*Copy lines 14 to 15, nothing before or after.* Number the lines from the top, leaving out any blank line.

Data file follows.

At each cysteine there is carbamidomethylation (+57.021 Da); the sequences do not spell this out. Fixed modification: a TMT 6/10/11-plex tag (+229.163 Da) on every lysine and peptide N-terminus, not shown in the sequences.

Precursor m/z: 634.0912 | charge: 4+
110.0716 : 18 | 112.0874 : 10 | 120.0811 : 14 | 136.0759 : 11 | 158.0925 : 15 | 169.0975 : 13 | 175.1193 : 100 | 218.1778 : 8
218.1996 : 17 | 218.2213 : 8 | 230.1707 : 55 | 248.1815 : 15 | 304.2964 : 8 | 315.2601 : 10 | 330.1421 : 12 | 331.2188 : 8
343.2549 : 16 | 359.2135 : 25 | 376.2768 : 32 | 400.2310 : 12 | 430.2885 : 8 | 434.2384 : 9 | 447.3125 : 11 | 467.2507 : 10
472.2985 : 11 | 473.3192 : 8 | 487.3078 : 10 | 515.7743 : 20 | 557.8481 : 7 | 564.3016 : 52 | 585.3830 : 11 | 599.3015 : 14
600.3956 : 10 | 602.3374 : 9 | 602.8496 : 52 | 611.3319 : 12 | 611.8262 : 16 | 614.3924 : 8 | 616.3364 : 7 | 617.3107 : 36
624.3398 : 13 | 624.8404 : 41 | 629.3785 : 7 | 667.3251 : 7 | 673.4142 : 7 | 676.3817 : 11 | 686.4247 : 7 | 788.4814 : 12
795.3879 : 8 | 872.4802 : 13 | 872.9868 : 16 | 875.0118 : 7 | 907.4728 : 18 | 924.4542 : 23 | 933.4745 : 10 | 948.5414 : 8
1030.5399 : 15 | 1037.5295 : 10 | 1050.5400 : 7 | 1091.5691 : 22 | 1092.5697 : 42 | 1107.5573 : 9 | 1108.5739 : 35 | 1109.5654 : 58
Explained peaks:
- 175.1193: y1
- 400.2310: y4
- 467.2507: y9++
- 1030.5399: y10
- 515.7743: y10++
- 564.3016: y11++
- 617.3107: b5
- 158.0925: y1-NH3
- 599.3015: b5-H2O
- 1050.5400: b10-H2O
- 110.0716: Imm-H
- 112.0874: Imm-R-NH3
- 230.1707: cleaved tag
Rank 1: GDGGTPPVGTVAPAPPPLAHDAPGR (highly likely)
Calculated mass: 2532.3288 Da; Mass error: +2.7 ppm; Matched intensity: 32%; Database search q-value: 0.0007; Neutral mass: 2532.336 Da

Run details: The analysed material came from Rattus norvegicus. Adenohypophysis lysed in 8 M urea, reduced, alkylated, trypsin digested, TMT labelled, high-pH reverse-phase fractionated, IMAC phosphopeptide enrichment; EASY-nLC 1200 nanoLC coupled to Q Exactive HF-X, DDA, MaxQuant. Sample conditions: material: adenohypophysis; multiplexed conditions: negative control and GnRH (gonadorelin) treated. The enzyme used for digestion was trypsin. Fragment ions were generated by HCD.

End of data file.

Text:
- 467.2507: y9++
- 1030.5399: y10